Now comfortably into its sixth decade and with no sign of its demise on the horizon, the Porsche 911 Carrera is arguably the world’s most iconic sportscar and certainly one of the most recognisable. For from its relatively humble beginnings until today, when premium models such as the Turbo and GT3 are unquestionably accepted among the ranks of genuine supercars, it has ploughed its own highly individualistic furrow, persevering with a rear-engine layout that other manufacturers abandoned long ago. That and the distinctive flat-six motor slung out beyond the rear axle are the keys to the car’s reassuringly constant silhouette and appeal, yet flip through the spec sheets of the latest iteration – officially designated 991.2 – of a machine that first saw the light of day some 52 years ago and you may be astounded by just how far ahead of the curve it has progressed.
Given the current almost de rigueur nod towards fuel efficiency, almost all 911s – and not just the range-topping Turbos – now come with forced induction. Engine capacities have mostly been reduced while outputs have headed in the opposite direction, and Turbo models feature Variable Turbine Geometry, the only cars on the road to do so. Porsche’s Adaptive Suspension Management system with electronically controlled damping and a choice of selectable programmes, as well as something called post-collision braking, come as standard on all models, while Porsche Traction Management – which electronically delivers power to each corner of the car – is featured on every all-wheel-drive Carrera 4 and Turbo. The latter also gets rear-axle steering as standard (it’s available as an option on the Carrera 4S). And so the list of high technology goes on.
Unusually, this raft of major upgrades was introduced as part of the 991’s mid-cycle revamp, which was first revealed late last year on rear-wheel-drive Carreras. The global media launch of the Carrera/Targa 4 and Turbo in January 2016 completes the roll-out of the revised range.
For the debut of its all-wheel-drive models, Porsche has commandeered the celebrated – and recently upgraded – Kyalami racing circuit on the outskirts of Johannesburg. Here a fleet of newcomers – Carrera, Carrera S, Turbo and range-topping Turbo S, and in coupe, Cabriolet and Targa versions – is lined up, fully fuelled and ready for us to drive both on the track and on a lengthy road route into the vast open high veldt to the northwest of South Africa’s business capital.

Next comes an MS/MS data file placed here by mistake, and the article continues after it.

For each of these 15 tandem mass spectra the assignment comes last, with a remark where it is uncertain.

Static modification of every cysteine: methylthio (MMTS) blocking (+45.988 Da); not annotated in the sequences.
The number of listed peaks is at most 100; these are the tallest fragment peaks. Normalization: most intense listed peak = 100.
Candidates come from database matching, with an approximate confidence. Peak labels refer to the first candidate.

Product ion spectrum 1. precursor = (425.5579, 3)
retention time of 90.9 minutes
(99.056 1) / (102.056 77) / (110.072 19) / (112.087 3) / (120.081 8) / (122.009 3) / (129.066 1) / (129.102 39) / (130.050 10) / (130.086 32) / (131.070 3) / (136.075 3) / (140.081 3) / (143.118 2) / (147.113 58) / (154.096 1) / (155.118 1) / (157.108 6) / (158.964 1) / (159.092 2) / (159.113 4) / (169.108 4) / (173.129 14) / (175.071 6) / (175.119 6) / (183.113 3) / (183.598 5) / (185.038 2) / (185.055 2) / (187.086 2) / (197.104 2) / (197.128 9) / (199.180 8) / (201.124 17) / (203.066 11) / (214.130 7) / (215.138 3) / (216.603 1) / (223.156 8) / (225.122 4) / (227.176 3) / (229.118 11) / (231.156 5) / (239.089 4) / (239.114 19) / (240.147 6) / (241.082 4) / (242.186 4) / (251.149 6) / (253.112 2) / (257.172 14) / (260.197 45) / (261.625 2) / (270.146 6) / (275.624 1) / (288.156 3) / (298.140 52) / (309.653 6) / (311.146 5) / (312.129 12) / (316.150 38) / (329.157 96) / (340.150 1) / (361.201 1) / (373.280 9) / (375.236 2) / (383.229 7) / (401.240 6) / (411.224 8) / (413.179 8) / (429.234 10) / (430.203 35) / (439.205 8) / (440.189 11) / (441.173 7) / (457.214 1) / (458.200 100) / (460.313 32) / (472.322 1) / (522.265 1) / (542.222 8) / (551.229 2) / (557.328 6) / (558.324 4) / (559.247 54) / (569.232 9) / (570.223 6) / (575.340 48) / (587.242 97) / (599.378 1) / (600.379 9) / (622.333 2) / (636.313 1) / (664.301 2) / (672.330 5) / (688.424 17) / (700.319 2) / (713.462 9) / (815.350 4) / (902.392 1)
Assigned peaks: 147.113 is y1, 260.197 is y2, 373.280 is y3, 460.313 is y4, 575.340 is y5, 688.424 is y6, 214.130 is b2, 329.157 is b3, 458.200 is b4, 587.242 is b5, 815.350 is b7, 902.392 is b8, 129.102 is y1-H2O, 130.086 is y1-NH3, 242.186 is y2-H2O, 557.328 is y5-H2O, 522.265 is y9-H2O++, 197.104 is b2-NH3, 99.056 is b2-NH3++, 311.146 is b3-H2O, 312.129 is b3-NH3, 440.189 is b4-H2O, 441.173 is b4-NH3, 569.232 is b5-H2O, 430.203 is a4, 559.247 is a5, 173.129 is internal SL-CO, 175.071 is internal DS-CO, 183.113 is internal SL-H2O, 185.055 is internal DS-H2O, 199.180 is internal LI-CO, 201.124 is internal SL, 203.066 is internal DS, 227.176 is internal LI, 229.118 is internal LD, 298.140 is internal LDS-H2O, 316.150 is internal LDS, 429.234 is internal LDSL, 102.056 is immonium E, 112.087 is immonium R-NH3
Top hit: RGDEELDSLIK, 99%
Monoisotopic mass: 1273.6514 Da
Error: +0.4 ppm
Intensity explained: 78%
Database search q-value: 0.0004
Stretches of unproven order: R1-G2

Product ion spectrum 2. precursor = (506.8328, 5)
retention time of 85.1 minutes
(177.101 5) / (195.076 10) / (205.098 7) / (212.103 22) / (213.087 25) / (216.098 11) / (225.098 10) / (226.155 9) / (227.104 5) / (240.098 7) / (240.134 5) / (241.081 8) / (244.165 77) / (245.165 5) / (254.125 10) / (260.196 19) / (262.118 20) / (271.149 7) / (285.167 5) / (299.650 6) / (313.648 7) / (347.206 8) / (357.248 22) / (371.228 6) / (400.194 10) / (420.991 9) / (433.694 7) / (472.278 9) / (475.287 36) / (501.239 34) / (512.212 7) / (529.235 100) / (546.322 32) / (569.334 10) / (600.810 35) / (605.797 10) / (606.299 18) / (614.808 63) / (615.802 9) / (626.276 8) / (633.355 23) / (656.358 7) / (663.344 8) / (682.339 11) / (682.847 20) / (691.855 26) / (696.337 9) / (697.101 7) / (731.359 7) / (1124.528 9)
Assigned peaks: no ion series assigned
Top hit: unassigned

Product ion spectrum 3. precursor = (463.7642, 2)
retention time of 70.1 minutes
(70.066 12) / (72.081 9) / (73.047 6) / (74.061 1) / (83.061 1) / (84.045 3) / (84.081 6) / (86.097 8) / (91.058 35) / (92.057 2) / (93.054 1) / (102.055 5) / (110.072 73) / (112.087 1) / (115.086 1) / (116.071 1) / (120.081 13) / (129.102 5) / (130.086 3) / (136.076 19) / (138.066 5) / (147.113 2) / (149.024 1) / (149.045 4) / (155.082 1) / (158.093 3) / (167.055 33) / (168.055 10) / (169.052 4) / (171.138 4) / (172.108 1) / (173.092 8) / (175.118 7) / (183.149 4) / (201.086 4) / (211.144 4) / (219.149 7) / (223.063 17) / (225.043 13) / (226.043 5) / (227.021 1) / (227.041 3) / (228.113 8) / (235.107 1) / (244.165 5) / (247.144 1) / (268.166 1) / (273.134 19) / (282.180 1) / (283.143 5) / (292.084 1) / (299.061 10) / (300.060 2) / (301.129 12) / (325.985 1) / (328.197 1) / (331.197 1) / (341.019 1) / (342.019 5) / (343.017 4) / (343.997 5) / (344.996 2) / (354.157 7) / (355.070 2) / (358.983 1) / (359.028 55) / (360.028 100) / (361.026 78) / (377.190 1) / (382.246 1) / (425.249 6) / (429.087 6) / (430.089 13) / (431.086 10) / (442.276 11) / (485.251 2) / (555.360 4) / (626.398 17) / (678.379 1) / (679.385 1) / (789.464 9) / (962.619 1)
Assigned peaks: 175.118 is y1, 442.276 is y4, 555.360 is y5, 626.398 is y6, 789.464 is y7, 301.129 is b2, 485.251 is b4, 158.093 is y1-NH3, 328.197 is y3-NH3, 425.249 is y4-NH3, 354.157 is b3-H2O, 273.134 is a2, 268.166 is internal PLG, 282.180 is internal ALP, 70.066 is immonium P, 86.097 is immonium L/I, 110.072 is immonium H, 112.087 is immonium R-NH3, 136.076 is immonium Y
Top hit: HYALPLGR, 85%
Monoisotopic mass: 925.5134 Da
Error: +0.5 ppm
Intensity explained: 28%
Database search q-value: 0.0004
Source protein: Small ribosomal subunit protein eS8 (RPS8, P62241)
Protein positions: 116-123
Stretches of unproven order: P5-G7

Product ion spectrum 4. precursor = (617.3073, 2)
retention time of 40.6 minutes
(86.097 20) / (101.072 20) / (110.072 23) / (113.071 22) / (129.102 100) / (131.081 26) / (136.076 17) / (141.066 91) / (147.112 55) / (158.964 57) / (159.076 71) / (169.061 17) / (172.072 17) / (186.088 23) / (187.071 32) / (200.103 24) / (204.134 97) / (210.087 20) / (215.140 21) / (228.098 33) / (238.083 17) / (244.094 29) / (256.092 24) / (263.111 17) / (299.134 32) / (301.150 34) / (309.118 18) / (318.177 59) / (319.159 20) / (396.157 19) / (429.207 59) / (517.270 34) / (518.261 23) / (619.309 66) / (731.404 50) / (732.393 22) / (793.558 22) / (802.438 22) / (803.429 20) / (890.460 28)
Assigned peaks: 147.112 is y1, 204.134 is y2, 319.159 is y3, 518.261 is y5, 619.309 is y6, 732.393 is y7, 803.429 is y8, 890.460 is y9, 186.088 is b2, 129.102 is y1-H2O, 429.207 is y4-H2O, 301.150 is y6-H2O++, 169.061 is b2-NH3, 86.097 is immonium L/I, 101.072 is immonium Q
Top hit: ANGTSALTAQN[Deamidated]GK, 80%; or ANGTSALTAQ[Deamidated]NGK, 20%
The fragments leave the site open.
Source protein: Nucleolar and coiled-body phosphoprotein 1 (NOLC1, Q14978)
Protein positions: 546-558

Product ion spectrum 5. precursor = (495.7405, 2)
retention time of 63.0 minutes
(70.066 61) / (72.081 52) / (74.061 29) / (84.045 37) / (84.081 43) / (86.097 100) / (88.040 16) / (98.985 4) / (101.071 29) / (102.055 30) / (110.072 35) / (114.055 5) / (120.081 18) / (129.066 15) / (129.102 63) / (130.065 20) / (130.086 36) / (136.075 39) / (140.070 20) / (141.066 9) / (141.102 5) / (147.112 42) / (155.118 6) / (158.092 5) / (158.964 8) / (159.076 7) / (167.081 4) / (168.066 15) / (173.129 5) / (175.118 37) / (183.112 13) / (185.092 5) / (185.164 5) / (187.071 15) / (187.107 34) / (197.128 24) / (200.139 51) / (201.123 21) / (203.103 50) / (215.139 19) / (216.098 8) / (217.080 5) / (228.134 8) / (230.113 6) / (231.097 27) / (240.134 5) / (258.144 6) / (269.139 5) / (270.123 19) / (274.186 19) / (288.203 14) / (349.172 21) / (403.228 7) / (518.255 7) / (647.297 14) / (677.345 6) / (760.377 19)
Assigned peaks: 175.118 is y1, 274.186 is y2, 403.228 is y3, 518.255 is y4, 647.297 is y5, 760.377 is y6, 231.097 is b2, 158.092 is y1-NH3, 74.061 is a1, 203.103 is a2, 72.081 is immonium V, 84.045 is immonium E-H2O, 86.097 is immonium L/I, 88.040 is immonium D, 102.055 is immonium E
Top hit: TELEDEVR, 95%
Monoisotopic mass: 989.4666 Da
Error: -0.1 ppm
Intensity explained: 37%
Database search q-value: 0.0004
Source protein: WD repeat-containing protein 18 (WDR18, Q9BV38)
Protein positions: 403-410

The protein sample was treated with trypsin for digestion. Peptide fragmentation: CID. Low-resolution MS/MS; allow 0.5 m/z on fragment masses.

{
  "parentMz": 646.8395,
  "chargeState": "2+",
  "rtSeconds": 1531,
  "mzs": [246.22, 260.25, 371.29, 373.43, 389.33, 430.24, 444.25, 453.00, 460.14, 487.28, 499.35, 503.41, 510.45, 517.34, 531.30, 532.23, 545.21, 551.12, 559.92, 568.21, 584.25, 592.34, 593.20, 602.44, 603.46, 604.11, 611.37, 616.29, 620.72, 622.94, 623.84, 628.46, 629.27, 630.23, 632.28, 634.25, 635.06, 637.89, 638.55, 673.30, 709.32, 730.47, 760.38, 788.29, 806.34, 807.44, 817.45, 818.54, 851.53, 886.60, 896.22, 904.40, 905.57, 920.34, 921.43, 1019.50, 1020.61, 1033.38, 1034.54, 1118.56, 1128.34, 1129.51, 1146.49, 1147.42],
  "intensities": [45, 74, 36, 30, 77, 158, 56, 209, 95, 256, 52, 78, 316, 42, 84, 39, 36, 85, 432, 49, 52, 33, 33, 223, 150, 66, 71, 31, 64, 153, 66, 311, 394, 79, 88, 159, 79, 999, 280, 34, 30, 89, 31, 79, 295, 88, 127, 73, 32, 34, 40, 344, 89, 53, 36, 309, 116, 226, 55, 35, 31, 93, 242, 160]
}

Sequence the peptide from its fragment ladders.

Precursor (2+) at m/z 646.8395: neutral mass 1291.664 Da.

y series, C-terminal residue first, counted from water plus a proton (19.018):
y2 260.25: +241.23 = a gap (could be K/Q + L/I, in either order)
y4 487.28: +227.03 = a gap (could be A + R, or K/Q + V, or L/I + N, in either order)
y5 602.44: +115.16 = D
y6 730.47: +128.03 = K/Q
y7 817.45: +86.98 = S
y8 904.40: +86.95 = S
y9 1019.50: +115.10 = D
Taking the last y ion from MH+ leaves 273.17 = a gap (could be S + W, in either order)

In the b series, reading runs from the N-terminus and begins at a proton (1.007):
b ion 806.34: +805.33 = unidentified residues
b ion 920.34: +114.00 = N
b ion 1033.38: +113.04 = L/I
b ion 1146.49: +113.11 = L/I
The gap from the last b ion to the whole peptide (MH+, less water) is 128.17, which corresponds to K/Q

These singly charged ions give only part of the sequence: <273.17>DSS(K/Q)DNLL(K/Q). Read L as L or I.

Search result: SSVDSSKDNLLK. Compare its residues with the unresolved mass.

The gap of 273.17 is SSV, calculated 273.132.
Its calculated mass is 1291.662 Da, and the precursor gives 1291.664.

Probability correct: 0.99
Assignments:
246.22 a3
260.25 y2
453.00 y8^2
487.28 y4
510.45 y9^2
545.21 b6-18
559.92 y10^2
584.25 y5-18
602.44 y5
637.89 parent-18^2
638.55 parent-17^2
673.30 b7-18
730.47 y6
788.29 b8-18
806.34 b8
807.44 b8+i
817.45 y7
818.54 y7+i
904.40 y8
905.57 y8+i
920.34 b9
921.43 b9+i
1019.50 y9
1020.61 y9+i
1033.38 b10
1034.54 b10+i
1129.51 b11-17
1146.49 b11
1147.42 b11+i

What’s of interest to most 911 enthusiasts, of course, is the move to twin-turbocharging, a technological shift that’s easily as seismic as the adoption of water-cooling in the late 1990s. On Carrera and Targa 4 versions, the capacity of the flat-six engine has been shrunk from 3.4 (or on S models, 3.8) to an across-the-board 3 litres, though as – in the words of a Porsche PR guy I chat to – “we never reduce engine capacity without increasing power”, maximum outputs have been raised to 365bhp on baseline cars and, for S models, 414bhp. Naturally, given the presence of a blower, torque figures have also moved significantly northwards, at 450 and 500 respectively, with maximum twist on both motors conveniently being available between 1,700 and 5,000rpm.
Crucially, Porsche also claims that the new electrohydraulic all-wheel-drive system gets the power onto the tarmac so effectively that Carrera and Targa 4 models accelerate faster than rear-drive cars. Equipped with the seven-speed PDK dual-clutch transmission that most customers will specify, as well as the optional Sport Chrono package, a Carrera 4S coupe will now hit 100km/h from a standstill in just 3.8 seconds, while top speed is now up to 305km/h – and that’s not far short of the kind of performance you could have expected from the 997 Turbo of just a few years ago. As for the latest 991.2 Turbo S, this 3.8-litre bi-turbo monster produces 572bhp and 725 Newtons, which means 0-100 in 2.9 seconds and a maximum speed of 330km/h – in other words, it’s the first road-going 911 variant capable of a genuine 200mph.